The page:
Franz Boas’s 1897 monograph The Social Organization and the Secret Societies of the Kwakiutl Indians was a landmark in anthropology for its integrative approach to ethnography, the use of multiple media, and the collaborative role of Boas’s Indigenous partner, George Hunt. Not only did the volume draw on existing museum collections from around the world, but the two men also left behind a vast and now widely distributed archive of unpublished materials relevant to the creation and afterlife of this seminal text. This article discusses an international and intercultural project to create a new, annotated critical edition of the book that reassembles the dispersed materials and reembeds them within Kwakwaka’wakw ontologies of both persons and things. The project mobilizes digital media to link together disparate collections, scholars, and Indigenous communities in order to recuperate long-dormant ethnographic records for use in current and future cultural revitalization.
Collaboration and Digital Media in (Re)making Boas’s 1897 Book
Aaron Glass, Judith Berman and Rainer Hatoum
Indigeneity, Ontology, and Hybridity in Settler Colonialism
Paul Berne Burow, Samara Brock and Michael R. Dove
This article examines different ontologies of land in settler colonialism and Indigenous movements for decolonization and environmental justice. Settler ontologies of land operate by occluding other modes of perceiving, representing, and experiencing land. Indigenous ontologies of land are commonly oriented around relationality and reciprocal obligations among humans and the other-than-human. Drawing together scholarship from literatures in political economy, political ecology, Indigenous studies, and post-humanism, we synthesize an approach to thinking with land to understand structures of dispossession and the possibilities for Indigenous revitalization through ontological hybridity. Using two different case studies—plantation development in Indonesia and land revitalization in the Confederated Salish & Kootenai Nation—we further develop how settler and Indigenous ontologies operate on the ground, illuminating the coexistence of multiple ontologies of land. Given the centrality of land in settler colonialism, hybrid ontologies are important to Indigenous movements seeking to simultaneously strengthen sovereignty over territory and revitalize land-based practices.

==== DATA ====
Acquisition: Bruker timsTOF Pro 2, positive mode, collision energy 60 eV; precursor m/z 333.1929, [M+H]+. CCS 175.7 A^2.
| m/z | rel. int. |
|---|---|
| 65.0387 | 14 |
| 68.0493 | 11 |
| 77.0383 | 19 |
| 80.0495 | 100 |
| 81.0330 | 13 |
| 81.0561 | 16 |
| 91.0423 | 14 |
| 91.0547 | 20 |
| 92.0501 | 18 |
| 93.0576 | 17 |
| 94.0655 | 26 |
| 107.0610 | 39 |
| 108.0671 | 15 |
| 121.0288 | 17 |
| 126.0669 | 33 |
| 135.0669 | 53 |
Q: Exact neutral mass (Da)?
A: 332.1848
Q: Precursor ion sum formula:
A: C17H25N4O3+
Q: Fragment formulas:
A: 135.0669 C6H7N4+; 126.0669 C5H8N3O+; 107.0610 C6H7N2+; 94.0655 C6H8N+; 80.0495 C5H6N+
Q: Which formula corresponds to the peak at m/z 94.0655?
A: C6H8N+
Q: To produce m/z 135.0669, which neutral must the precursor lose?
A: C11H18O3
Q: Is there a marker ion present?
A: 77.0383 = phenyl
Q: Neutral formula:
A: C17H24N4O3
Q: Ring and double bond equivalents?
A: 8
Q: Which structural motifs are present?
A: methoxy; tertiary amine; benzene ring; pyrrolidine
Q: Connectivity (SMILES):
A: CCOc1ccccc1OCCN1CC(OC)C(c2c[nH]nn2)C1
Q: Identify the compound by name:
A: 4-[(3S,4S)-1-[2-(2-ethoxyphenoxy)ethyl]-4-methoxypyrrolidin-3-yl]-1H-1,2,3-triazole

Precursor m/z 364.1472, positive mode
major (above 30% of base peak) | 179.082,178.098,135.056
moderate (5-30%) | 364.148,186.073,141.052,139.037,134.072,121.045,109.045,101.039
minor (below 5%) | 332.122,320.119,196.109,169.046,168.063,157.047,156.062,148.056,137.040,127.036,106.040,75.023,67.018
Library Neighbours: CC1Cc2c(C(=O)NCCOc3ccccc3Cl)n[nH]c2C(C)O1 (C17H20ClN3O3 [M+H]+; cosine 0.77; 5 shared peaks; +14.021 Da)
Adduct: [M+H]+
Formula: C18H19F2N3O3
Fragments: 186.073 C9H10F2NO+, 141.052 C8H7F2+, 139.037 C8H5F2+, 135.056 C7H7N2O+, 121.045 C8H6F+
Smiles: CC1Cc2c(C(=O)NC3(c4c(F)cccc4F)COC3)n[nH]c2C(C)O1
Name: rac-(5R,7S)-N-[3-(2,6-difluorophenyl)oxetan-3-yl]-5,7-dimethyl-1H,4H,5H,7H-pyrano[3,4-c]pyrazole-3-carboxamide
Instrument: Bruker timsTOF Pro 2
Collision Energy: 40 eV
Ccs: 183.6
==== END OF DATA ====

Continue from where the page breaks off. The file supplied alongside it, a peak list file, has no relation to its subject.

The essay provides a review of a small but remarkable book on the work of two important Native American and Siberian poets, Meditations after the Bear Feast by Navarre Scott Momaday and Yuri Vella, published in 2016 by Shanti Arts in Brunswick, Maine. Their poetic dialogue revolves around the well-known role of the bear as a sociocultural keystone species in the boreal forest zone of Eurasia and North America. The essay analyzes the understanding of dialogicity as shaping the intersubjectivity of the poets emerging from human relationships with the environment. It tries to unpack the complex and prophetic bear dream in one of Vella’s poems in which he links indigenous ontologies with urgent sociopolitical problems.
To take the concept of the Anthropocene seriously requires engagement with global history. But what ‘global’ shall this be? In honour of the work of Marilyn Strathern, this essay explores that planetary Anthropocene composed of fragments that do not fit together at all, and yet necessarily do. At the centre of my concerns are the awkward relations between what one might call ‘machines of replication’ – those simplified ecologies, such as plantations, in which life worlds are remade as future assets – and the vernacular histories in which such machines erupt in all their particularity and go feral in counter-intentional forms. Such eruptions are manifestations of post-Enlightenment modern Man, the one who got us into the mess we call the Anthropocene. Yet, in contrast to approaches that begin with the unified continuity of Man (versus indigenous ontologies; as scientific protocol and so on), this article explores contingent eruptions and the patchy, fractured Anthropocene they foster.
The Importance of Native American Philosophies of Naming for Environmental Justice
Controlling the names of places, environments, and species is one way in which settler colonial ontologies delimit the intelligibility of ecological relations, Indigenous peoples, and environmental injustices. To counter this, this article amplifies the voices of Native American scholars and foregrounds a philosophical account of Indigenous naming. First, I explore some central characteristics of Indigenous ontology, epistemic virtue, and ethical responsibility, setting the stage for how Native naming draws these elements together into a complete, robust philosophy. Then I point toward leading but contingent principles of Native naming, foregrounding how Native names emerge from and create communities by situating (rather than individuating) the beings that they name within kinship structures, including human and nonhuman agents. Finally, I outline why and how Indigenous names and the knowledges they contain are crucial for both resisting settler violence and achieving environmental justice, not only for Native Americans, but for their entire animate communities.